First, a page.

15. DrewM85

    DrewM85

    Jan 2, 2012
    DE
    Ive only played a few and all have sounded thin and lacking to my ears. No where near that nice round tone an upright makes. I never had the chance to plug one into an amp to hear the sound they produce, but I never really saw the point of it anyway.
     
  16. I see (and hear) your problem here.

    Plug it in. Then you'll see and hear the point.
     
  17. DrewM85

    DrewM85

    Jan 2, 2012
    DE
    Next time I get a chance I will, but I was more interested in the "acoustic" abilities of the instrument. Maybe I would like the sound of a fretless with flats??? Do they even exist?
     
  18. It's still an acoustic, but just that it's also being amplified.

    The voice will be there - in spades really - and you'll have all the tone and voice you thought you should get but cannot because it just needs to be amplified.

    You're not coloring it, but you're just bringing out it's real voice.
     
  19. Dr H

    Dr H

    Aug 30, 2010
    England, UK
    See my previous post: fretless Eko with flats...
     
  20. gigslut

    gigslut

    Dec 13, 2011
    St Louis, Mo
    Once you accept the fact that the laws of physics won't allow an ABG to come close in volume to an electric guitar or anupright bass, and appreciate it for what it is, you will find many situations were it is a useful tool and an instrument you can express yourself on in ways an electric won't.

    If for no other reason to own one, they are great for woodshedding. I do a lot of freelance work and often have to learn group's entire set in a few days or a week. On those occasions I sit at the computer with my ABG and pull up tunes on youtube, knocking their list out in no time.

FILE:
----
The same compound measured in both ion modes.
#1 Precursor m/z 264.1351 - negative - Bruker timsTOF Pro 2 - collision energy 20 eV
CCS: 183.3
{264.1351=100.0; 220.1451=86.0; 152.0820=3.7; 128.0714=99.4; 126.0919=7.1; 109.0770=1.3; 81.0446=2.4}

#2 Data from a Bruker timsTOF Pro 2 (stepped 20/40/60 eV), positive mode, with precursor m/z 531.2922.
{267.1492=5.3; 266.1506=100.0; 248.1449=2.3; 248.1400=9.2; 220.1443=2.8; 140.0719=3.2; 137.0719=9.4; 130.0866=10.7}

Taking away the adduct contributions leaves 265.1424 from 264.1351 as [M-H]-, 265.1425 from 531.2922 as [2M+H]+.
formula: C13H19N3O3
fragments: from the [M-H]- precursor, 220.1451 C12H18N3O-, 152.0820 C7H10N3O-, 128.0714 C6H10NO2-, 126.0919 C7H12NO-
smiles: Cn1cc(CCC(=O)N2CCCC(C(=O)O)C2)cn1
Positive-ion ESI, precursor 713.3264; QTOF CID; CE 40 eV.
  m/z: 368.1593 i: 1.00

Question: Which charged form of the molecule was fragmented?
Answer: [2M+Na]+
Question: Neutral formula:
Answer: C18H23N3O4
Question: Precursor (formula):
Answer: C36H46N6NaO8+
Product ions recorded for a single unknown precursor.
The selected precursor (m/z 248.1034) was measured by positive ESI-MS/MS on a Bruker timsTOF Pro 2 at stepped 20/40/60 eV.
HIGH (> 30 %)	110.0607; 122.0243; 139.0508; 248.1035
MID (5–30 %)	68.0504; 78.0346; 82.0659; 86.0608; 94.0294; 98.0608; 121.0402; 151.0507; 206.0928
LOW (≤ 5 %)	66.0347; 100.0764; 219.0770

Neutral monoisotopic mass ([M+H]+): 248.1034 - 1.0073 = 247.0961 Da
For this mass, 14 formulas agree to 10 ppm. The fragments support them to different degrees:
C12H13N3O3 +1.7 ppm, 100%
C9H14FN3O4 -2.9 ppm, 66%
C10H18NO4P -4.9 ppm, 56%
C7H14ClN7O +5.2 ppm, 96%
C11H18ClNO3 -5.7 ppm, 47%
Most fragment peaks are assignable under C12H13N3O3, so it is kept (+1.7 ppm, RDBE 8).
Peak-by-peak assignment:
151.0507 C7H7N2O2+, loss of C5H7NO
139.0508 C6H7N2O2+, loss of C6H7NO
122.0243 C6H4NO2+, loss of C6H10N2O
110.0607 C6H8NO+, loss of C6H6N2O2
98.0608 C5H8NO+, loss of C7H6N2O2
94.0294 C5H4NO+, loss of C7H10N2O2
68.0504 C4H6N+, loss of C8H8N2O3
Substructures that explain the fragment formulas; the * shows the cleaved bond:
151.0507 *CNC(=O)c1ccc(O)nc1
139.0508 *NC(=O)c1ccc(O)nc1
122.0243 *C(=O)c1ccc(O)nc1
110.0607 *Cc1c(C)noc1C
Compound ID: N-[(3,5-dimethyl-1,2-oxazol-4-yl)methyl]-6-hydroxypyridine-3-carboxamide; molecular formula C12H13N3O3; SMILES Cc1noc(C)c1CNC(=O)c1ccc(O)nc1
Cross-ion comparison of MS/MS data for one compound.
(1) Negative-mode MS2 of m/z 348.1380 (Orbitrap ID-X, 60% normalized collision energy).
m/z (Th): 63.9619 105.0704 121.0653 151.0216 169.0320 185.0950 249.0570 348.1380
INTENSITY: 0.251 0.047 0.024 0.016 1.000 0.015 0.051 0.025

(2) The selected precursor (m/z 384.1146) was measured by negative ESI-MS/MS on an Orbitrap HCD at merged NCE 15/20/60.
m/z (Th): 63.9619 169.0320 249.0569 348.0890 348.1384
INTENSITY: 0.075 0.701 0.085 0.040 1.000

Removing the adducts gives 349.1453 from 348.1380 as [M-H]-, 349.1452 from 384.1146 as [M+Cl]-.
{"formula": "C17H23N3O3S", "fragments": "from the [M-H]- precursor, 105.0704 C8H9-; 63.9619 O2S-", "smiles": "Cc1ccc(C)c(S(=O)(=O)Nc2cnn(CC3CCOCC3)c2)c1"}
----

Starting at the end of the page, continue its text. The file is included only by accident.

Last year I played couple dozen gigs on ABG, mostly wineries and restaurants, with an acoustic guitarist and drummer and an occasional harmonica/percussionist. My first ABG was a $250 Johnson, surprisingly good at that price. I have more recently acquired a fretless Breedlove cedar top ABJ25/cm4.

    I play both through a Fishman Platinum plus bass preamp/direct box. The Fishman makes a world of difference. The first thing I did with both basses was to switch the strings to D'Addario Chrome flats. For me, bronze strings are counterproductive. Not sure why so many makers insist on using them, other than the fact that acoustic guitars use bronze. I don't want my bass to sound like a big acoustic guitar. I want something more in the realm of a miked upright, which can be approached with amplification and proper EQ. A sound hole plug is essential for feedback control.

    The Johnson has nice warm wooly tone with a definite acoustic vibe to it, when plugged in and EQed. It blends well with the acoustic guitar and I get a lot of mileage from the mere visual effect of having two acoustics on stage. At wineries and restaurants, the acoustic 'look' is less intimidating to patrons seeking to relax to some music at less than rock concert volume. Being a fretted instrument, I just couldn't get the glissando and vibrato of an upright, so I took the plunge and bought the fretless Breedlove. I showed it to two of my upright bass playing friends who were duly impressed. If I decide I don't like it, I know where i can flip real fast. One of them joked about stealing it from me. After I put it away in the case, one of my friends asked me to get it out so he could play it some more. Neither of them would say it sounded just like' an upright, just that it sounded really good and they could do things on it in an upright style that they couldn't do on other ABGs. Other people with less discerning ears said they would have been completely fooled had they only heard, and not seen the instrument.

    As far as genres are concerned, you are limited only by your own constraints. I play blues, folk, country, classic rock, and jazz on mine. It may not be the best bass for metal, but there's no reason you couldn't adapt some metal tunes in an acoustic setting.